It’s no secret that play-to-earn games are treated mainly as a source of income, especially by gamers from countries with a challenging economic situation like the Philippines or Venezuela. The reason behind it is that most P2E titles are simple clickers or 2D games whose gameplays leave much to be desired. Some players claim that they love undemanding titles, but let's be honest: nothing compares to a well-designed, truly engaging gameplay.

Changing this is the key to taking blockchain games to the next level where we’ll see bigger and more engaged web3 player communities. Better gameplays mean more fun for and thus more incentives for entering the space for web2 natives. How to develop AAA-grade gameplay, then? What makes players return to a game over and over again? Let’s revise the best practices from the teams building play-to-earn games on Elympics!

1. Simple, quick start 

Nobody likes it when things are complicated. The same goes for players: it takes a lot of motivation to give a second chance to P2E titles that are hard to understand at first glance. Blockchain games come with an additional complexity in the shape of tokenomics, so developers have an extra challenge.

Your gameplay should be self-explanatory so that players can jump right in and enjoy it from the first time. It’s easy to do if you develop a hyper-casual game. If, however, your gameplay is more complex and does require an explanation, developers should include it in a short tutorial, preferably in the form of a video or simple iconography. Don’t underestimate this step: the player will determine whether your P2E game is interesting and worth playing in a few seconds. The first impression is the lasting — or last — impression!

2. Challenging mastery

Although the best play-to-earn games are easy to understand, they’re difficult to master. If the player is able to win after several hours of practice, they easily get bored and say ‘goodbye’ to your title. Let’s face it: it’s not fun to play an easy game.

When your blockchain game is challenging for the player, its replayability grows. To achieve it, it’s necessary to make it skill-based. You’ve definitely heard about pay-to-win, mechanics that have killed many titles. The same goes for games based on luck and games of chance. The engaging type of difficulty of blockchain games is strongly related to the skills of players. 

3. Short matches

Another game-changing component of P2E titles is the match length. Multiplayer web3 benchmarks show that the average match duration should be shorter than 5 minutes. Why is that so important? Longer games tend to lower replayability and gamers’ interest as they cost a significant amount of time. 

The best example of a highly repeated game is Counter-Strike where the match consists of 15 rounds, and each round lasts less than 2 minutes. It’s one of the elements that contributors to its #1 Steam position maintained over years.

4. Rewarding system

People desire to get rewarded for whatever they do. Whether it’s a household chore, small task, or a big project, we tend to proclaim our skills, and most importantly: we love being appreciated for our efforts.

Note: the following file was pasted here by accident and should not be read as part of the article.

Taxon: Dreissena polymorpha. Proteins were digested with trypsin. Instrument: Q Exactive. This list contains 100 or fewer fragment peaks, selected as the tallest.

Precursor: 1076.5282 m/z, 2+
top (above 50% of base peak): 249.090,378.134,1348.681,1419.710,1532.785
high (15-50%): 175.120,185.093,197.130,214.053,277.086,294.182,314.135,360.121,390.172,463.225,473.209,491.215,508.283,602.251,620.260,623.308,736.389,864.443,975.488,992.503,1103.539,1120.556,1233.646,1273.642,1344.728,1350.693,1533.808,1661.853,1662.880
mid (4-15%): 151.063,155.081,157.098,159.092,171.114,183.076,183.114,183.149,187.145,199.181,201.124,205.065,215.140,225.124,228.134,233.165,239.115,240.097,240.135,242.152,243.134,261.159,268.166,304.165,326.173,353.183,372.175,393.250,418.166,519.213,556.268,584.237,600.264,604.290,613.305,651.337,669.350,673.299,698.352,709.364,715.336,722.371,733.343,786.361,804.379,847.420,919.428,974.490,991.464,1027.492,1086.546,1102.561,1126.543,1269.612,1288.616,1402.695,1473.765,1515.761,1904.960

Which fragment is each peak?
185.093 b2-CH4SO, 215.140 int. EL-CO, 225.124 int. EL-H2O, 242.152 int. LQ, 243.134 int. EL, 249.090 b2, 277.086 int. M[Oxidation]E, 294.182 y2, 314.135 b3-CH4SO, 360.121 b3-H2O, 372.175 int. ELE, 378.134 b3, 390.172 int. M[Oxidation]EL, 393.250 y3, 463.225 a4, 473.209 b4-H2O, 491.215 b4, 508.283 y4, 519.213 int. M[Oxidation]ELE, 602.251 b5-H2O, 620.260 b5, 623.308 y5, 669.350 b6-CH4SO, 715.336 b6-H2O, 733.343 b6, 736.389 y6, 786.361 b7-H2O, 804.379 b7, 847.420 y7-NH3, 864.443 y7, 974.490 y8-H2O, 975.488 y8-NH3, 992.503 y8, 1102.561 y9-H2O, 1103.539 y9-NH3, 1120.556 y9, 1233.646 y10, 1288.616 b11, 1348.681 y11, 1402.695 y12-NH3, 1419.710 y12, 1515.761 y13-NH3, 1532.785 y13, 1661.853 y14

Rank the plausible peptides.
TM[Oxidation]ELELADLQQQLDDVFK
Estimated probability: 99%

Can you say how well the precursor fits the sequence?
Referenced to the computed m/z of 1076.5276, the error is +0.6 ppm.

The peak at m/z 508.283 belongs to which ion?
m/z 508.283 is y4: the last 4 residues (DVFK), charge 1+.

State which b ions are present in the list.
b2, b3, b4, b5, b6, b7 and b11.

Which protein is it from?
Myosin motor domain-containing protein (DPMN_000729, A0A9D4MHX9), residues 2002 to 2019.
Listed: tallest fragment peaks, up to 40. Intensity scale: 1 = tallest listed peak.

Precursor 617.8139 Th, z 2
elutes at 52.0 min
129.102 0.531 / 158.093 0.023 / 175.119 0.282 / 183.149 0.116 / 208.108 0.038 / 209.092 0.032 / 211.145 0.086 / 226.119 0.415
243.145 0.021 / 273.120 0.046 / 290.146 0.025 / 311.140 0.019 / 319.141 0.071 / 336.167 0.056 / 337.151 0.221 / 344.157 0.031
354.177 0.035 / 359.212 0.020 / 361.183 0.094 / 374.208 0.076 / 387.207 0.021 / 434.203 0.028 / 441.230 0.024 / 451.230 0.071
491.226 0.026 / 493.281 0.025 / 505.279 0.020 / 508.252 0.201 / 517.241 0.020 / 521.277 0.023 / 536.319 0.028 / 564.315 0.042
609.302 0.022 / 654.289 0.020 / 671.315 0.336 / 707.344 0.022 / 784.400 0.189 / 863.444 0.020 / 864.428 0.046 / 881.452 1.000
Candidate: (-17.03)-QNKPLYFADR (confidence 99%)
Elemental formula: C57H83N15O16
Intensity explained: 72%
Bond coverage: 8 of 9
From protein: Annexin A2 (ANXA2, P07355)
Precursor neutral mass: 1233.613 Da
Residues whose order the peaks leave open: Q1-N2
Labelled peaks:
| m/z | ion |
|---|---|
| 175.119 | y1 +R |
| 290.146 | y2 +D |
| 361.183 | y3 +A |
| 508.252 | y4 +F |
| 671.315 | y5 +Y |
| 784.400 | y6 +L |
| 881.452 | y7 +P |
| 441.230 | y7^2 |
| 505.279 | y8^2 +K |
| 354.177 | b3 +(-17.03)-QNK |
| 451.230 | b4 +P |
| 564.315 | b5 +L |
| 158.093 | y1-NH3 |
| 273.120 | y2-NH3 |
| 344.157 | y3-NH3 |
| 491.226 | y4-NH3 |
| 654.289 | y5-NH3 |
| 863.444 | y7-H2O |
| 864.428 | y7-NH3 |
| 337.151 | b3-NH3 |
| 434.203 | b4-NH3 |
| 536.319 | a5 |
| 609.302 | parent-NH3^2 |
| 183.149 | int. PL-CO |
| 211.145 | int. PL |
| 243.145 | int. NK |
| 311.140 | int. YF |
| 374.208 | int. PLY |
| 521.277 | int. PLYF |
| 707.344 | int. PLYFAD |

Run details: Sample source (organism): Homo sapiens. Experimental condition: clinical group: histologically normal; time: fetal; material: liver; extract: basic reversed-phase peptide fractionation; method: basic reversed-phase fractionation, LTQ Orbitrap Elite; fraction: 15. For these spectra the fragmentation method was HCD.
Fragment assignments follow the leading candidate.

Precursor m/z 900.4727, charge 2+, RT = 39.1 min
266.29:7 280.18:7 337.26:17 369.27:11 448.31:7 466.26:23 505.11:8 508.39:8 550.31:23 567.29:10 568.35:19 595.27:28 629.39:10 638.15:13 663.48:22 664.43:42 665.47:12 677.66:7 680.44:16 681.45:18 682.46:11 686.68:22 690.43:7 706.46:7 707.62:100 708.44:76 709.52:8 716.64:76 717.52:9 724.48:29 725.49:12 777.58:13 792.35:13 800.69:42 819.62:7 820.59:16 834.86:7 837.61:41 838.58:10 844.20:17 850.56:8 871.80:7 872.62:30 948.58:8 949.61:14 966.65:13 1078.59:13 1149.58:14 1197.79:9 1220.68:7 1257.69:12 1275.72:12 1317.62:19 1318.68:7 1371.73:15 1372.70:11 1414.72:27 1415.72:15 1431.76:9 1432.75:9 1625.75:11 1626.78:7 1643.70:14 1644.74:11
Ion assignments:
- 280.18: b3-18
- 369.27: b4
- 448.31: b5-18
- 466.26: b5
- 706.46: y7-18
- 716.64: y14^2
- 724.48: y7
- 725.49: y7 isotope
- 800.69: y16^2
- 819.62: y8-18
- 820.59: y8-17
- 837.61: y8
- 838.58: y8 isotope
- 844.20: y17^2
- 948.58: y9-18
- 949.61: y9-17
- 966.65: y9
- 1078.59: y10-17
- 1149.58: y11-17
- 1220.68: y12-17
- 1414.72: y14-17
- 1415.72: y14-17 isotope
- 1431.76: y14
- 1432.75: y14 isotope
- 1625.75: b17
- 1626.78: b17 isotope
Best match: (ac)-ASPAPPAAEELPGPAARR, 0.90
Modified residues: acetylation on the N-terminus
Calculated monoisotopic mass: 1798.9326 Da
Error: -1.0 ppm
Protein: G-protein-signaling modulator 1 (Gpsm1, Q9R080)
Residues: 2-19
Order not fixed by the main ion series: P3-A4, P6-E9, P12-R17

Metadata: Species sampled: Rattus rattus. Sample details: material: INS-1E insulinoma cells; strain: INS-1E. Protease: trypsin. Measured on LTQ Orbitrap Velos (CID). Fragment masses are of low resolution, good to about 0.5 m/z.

Rewards motivate us to continue self-development, and game developers may take advantage of this while creating gameplay.  

Reward players for the time and effort they invest into your virtual world: create a system with bonus tokens, items, or achievements that will help them stay satisfied and motivated for further P2E games journeys. The easiest way to do it in blockchain games is to use the game’s economy, but don’t limit yourself to purely financial incentives.

5. Fair judgement

Multiplayer blockchain games, especially those with PvP modes, attract highly competitive players. However, once they get a feeling that the rules are nor fair, they quickly leave.

The result of a match always needs to reflect who’s won. Sounds obvious? Well, in simple multiplayer games, it’s relatively easy to cheat the system and persuade it that the loser has won. Solving this problem is a purely technical issue.

Learn about the differences between client and server authoritative and their impact on cheating opportunities

6. Satisfactory matchmaking

PvP play-to-earn games require a solid player base with a wide spectrum of skills. All in all, it’s no fun competing with someone highly above our level, and – what is less obvious – the other way around. 

Because of that, every blockchain game should be equipped with a proper matchmaking system that recognizes players’ level correctly. It’s a perfect use case for machine learning models that can learn player behavior patterns. Matching players randomly is never a good idea, so don’t forget to put the right technology to work.

Gameplay comes first

Developing play-to-earn gameplay is a time-consuming and complicated process that requires creativity, knowledge, and experience. If you take our tips into account, the process will be shorter, and the result more satisfactory. Don’t forget that it’s gameplay, not tokenomics, that makes a game fun na matter if it’s web2 or web3.

If you’re a game developer looking for more tips, join our community where we discuss gamedev topics and showcase our projects. We’re looking forward to having a chat with you!